“My publishers think I have become some kind of linguistic moron,”
Shriver told me. “In truth, I am one of the better sources for what is
and is not British or American usage. However, I do sometimes become
uncertain.” Such uncertainty may be on the rise. “It’s becoming more
complicated,” the British author Nick Hornby told me in an e-mail, “what
with all the borrowing and the lending of phrases. ‘Do we say that here
now?’ Quite often, the answer is yes.”

Hornby and Shriver have both spent a good deal of time on both sides of
the Atlantic; other writers and editors who go back and forth between
the U.K. and the U.S. told me that increased cross-pollination creates
confusion. Several were quick to point out that the lines between
British and American English are hardly fixed. In Hornby’s novel
A Long Way Down,” from 2005, three Britons and an American encounter each other, on
New Year’s Eve, on the rooftop of a London tower, each having arrived
with suicidal intentions. The American character, JJ, initially reveals
his nationality by referring to a “cell phone” instead of a “mobile.” But
the use of “mobile” seems to have grown in the U.S. in the years since.
(And, of course, these days, many people are likely to call such devices
“phones.”)

The inverse situation—American-created British characters with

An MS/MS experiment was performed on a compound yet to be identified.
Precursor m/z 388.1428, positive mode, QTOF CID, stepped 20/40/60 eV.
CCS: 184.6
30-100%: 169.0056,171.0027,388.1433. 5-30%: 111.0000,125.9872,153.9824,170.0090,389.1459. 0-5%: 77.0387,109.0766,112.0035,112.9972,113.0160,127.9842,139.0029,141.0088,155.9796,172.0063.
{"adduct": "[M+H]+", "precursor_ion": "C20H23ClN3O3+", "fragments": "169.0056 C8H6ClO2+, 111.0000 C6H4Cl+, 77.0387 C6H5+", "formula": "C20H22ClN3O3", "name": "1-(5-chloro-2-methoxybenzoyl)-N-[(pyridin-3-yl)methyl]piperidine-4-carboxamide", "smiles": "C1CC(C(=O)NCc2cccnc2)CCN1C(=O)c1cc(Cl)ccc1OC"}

off-sounding diction—appears to be less prevalent, everyone agreed,
perhaps because many American writers are too unfamiliar with, or
intimidated by, British usage and slang to even try. (They may also have
less occasion to do so.) Shriver, in any case, has been criticized from
this direction as well: some British reviewers of her novel “The
Post-Birthday World
,” from 2007, attacked the Cockney slang of one of its
characters—a charge Shriver labels “ludicrous.”

Instances of American characters speaking British English may, on
occasion, be at least partly intentional. While an author may wish to
make an American character sound American, doing so can confuse or at
least distract British readers. (This is especially true for children’s
books, one author pointed out—what kind of ear for American idiom is the
average British seven-year-old likely to have?) Shriver’s books, for